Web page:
According to the Post and Courier, “The district hopes to use its limited resources to bolster the middle and high school strings programs, which meet during regular periods for class credit.”

While bolstering the middle and high school programs sounds nice, if there is no elementary feeder program, it certainly seems those will dry up in a few years.

The $18 million shortfall is very real budget crisis. And certainly there are other areas taking a hit beyond the arts. More than 100 teacher positions and and 80 office positions have been eliminated. But any time you see the arts cut, it begs the questions: Was this necessary? Or are the arts viewed as expendable, a luxury?

They are neither. Those children learning the strings are having a valuable building block of the complete student taken away. We hope the school district will reconsider this move, and hope you will consider attending a school board committee meeting on Monday and a full meeting on Jan. 23.

Because arts matter.


Moe’s mural sent packing

The mural on the side of the Moe's on Houston Northcutt Boulevard in Mount Pleasant shows John Lennon, Al Capone, and Marilyn Monroe. The Town of Mount Pleasant Board of Zoning Appeals has made its decision – they do not want to #savemoesmural. In fact, they want it gone.

We told you a while back about the effort to save the mural. But, the town voted 4-3 Monday night that the mural must go.

Read more about the mural from the Post and Courier, including a series of comments sent to BZA from residents in support of the mural.


Noms open for City Paper’s Best

2017_boc_socialmediatag-nominateus_smallThe Charleston City Paper wants your noms, noms, noms.

Nominations are being accepted for the 2017 Best Of Awards, and we want to remind you to get online and share all of your opinions on restaurants, shopping and the like. But we REALLY want to make sure you let ’em know who you think should be included for Culture, Arts and Entertainment. From art gallery to theater company to male and female vocalists, the gamut of the arts world is spanned in this year’s categories. Three new categories have also been added for 2017: Best Place to See Local Music, Best Local Podcast and Best Recording Studio.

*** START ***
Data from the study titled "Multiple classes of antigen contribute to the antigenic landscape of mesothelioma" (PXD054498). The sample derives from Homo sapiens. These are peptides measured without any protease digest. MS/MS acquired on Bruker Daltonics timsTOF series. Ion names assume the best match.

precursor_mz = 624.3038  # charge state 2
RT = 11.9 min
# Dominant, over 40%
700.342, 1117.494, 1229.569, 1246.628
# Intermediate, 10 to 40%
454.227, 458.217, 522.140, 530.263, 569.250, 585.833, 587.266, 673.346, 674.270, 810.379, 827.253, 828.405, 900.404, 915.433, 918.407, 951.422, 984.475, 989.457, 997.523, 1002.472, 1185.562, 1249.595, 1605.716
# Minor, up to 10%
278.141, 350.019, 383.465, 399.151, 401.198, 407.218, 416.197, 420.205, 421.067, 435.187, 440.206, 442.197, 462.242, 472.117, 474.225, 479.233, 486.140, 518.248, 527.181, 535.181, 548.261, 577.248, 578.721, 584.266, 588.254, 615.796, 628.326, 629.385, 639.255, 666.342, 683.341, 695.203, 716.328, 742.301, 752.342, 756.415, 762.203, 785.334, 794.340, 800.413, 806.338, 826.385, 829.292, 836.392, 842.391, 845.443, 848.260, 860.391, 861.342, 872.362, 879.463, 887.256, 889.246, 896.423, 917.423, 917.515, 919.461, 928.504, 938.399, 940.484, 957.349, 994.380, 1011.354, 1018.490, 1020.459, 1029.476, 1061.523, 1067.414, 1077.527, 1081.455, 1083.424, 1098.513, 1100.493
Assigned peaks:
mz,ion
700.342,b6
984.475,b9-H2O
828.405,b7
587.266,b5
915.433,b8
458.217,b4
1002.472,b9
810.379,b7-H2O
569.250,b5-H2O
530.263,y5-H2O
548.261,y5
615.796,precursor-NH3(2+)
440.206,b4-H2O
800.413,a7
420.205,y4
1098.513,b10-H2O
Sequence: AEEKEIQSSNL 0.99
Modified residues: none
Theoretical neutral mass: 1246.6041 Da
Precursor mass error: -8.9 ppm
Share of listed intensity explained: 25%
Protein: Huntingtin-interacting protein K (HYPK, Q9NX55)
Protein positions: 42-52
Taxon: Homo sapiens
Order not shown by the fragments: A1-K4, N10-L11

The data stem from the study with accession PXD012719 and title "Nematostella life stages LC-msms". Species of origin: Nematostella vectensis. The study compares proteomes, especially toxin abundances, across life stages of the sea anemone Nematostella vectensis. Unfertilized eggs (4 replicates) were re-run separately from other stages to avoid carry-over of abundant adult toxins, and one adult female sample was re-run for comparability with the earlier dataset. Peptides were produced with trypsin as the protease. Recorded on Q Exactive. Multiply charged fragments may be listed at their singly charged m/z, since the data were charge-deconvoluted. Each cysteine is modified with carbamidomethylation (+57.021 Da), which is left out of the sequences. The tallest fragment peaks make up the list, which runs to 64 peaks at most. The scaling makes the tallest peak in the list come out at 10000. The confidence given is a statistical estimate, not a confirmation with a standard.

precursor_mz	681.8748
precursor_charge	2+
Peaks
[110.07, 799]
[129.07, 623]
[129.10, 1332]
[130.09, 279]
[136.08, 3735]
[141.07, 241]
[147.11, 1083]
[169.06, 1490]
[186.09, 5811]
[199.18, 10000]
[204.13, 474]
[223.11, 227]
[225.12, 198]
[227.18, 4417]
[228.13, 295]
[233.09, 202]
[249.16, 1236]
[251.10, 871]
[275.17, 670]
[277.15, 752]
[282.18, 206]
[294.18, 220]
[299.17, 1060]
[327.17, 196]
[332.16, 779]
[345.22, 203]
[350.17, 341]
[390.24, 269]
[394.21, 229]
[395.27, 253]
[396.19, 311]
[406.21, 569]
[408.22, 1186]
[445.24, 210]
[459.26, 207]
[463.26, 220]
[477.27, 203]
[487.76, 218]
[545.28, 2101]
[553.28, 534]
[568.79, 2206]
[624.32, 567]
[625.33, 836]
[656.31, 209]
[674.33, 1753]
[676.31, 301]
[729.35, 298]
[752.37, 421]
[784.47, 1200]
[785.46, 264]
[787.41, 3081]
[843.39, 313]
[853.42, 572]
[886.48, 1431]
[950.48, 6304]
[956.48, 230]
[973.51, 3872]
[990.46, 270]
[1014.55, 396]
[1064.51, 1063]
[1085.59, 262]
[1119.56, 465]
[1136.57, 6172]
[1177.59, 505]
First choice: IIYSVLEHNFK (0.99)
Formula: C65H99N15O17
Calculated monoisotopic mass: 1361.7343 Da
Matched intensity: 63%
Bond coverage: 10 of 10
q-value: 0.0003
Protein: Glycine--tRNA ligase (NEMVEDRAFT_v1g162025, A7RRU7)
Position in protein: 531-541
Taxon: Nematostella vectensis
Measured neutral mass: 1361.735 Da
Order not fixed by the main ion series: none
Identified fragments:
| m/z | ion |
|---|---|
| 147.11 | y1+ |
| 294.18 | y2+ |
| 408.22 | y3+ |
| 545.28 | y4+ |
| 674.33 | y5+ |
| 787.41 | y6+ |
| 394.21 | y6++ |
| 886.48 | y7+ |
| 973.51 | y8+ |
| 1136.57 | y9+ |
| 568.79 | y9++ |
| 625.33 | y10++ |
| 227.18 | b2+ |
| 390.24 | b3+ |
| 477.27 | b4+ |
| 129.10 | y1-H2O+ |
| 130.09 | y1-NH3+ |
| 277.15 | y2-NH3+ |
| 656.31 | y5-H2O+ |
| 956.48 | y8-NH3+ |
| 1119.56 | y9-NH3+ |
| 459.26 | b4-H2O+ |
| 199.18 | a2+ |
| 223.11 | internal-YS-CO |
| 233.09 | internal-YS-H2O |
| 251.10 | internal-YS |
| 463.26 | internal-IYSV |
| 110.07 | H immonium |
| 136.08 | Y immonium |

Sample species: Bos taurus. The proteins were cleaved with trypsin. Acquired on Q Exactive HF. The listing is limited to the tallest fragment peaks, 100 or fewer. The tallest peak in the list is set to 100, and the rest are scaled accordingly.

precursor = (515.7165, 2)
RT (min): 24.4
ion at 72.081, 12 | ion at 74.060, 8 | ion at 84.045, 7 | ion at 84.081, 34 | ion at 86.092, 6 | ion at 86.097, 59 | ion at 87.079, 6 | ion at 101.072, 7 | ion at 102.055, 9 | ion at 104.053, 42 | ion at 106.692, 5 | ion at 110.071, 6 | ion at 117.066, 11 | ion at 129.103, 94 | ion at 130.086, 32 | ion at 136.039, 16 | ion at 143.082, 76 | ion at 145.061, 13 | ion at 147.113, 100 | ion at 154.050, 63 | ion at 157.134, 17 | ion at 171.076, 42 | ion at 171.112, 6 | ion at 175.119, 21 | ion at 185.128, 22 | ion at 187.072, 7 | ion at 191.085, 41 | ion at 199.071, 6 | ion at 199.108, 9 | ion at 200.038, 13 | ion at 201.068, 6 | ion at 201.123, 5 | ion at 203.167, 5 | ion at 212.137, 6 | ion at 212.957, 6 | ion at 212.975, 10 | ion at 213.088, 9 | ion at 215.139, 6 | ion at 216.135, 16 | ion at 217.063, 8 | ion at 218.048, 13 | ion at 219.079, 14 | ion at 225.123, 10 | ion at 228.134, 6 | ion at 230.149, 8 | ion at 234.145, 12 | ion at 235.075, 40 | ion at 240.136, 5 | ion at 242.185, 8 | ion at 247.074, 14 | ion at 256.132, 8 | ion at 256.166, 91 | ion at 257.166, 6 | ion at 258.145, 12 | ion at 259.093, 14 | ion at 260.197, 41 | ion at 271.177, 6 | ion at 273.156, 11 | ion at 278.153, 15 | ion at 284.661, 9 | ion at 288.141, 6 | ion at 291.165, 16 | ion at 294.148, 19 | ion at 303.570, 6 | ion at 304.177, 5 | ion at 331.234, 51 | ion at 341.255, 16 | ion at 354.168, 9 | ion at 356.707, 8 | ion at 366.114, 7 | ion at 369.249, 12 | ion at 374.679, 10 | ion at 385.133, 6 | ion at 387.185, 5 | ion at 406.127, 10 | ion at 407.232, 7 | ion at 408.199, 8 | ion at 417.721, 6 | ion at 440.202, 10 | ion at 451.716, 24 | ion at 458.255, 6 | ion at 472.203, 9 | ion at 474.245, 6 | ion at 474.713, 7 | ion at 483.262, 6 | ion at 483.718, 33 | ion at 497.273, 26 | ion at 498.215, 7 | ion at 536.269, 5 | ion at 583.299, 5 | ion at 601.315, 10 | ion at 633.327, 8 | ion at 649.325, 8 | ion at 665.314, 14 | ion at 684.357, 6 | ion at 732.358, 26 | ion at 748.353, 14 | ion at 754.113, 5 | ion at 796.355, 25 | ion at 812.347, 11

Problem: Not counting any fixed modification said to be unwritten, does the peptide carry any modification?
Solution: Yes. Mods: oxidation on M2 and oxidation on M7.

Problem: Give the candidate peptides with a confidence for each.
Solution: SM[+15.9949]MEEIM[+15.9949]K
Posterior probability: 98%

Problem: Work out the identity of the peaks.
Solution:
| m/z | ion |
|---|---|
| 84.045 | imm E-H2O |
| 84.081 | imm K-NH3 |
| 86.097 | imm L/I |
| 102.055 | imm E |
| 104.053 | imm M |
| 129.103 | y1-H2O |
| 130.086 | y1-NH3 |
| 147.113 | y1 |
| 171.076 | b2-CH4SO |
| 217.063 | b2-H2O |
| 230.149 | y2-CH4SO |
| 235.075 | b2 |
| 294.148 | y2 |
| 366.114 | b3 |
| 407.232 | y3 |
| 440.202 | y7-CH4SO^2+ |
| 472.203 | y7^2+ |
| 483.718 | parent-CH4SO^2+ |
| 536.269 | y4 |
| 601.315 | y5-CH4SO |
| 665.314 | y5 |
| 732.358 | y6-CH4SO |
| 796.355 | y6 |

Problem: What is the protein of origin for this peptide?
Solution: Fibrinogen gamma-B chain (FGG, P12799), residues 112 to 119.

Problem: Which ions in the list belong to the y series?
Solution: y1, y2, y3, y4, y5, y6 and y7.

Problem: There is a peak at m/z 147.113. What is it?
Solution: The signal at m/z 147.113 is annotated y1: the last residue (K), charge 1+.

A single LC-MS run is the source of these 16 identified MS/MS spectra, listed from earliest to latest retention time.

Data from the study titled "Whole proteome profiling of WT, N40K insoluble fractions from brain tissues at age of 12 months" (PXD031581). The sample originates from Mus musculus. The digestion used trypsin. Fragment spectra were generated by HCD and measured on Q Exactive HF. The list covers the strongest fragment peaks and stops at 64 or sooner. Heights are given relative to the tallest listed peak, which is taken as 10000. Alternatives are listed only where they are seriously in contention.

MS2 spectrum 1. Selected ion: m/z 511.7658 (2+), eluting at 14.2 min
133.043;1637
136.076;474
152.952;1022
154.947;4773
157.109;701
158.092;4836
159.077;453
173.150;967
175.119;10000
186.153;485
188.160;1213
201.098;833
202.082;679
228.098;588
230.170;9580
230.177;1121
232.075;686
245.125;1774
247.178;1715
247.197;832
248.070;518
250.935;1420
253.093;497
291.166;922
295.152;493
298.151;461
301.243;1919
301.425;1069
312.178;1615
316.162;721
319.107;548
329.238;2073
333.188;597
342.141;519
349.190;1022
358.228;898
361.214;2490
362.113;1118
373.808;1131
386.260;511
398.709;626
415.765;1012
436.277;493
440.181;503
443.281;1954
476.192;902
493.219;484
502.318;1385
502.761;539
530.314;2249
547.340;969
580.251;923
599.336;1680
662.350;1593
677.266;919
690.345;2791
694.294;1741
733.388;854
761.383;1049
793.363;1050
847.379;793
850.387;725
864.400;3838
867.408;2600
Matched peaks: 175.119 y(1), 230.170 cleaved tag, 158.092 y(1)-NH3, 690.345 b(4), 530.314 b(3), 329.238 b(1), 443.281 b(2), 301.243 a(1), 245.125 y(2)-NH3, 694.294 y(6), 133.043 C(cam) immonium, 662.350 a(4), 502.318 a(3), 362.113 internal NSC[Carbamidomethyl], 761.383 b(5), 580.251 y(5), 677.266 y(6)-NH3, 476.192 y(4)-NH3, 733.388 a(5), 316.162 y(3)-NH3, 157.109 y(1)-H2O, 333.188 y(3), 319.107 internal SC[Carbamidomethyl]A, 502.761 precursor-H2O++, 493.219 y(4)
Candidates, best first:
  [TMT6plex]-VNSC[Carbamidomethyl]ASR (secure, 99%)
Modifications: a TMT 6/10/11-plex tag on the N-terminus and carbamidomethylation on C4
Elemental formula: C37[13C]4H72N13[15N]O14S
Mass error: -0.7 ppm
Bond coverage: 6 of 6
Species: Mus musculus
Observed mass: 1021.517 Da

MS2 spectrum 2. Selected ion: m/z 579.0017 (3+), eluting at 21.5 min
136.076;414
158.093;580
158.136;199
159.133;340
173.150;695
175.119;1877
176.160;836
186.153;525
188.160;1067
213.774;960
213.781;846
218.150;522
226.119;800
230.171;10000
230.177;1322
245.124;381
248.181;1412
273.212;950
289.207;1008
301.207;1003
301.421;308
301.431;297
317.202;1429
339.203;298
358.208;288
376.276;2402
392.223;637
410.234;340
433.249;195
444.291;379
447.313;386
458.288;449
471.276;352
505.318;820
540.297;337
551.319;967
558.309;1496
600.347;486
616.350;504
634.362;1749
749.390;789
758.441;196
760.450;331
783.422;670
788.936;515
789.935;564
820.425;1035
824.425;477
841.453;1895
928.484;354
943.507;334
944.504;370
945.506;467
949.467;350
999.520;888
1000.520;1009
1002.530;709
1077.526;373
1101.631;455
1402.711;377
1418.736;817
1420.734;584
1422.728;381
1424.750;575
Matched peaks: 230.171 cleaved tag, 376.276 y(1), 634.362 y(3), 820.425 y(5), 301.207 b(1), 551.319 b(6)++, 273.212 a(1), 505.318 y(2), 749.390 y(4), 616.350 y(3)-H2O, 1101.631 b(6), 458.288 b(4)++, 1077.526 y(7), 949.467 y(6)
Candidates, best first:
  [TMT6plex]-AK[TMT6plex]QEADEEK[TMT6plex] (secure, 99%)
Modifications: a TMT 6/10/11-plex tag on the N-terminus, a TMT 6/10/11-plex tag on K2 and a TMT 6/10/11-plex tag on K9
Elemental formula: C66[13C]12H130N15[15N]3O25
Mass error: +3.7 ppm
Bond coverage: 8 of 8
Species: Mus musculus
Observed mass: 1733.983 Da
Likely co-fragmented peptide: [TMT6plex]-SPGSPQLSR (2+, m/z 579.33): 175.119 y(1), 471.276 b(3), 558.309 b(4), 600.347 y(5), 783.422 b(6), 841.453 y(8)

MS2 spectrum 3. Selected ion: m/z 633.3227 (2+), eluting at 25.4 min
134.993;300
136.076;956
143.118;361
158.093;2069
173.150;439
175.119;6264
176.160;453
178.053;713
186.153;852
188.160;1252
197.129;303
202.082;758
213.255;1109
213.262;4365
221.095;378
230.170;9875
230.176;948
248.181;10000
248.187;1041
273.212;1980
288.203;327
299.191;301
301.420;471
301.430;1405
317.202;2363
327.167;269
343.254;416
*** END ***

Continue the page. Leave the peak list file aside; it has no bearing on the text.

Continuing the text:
Nominations close Friday, Jan. 1, 2017 just a tick before midnight. Those who nominate in more than 35 categories will be entered in a drawing to win tickets to the #BOC16 party. As for the actual voting for the winner, the previous winner and the top four vote getters from nominees will move on to final voting, which be held from Feb. 1-24, 2017.

So get out there and vote for the best. And, should you need a little incentive, take a few moments and watch the stirring Joe Esposito single that inspired a generation of young Danny Larusso’s to be The Best:


Putting out the call to #savemoesmural

The mural on the side of the Moe's on Houston Northcutt Boulevard in Mount Pleasant shows John Lennon, Al Capone, and Marilyn Monroe. A Mount Pleasant Town Council member is calling on the community to help save a mural on the side of Moe’s restaurant on Houston Northcutt Boulevard.

The mural, featuring Marilyn Monroe, John Lennon and Al Capone, was deemed to have been in violation of the town’s signage allowance. Although the mural is simply that – a painting, with no words or anything related to the Mexican restaurant – it was still considered signage.

Town Planning Director Christiane Farrell told the Post and Courier, “We do not prohibit murals, but they are counted towards the allotted building signage allowed.”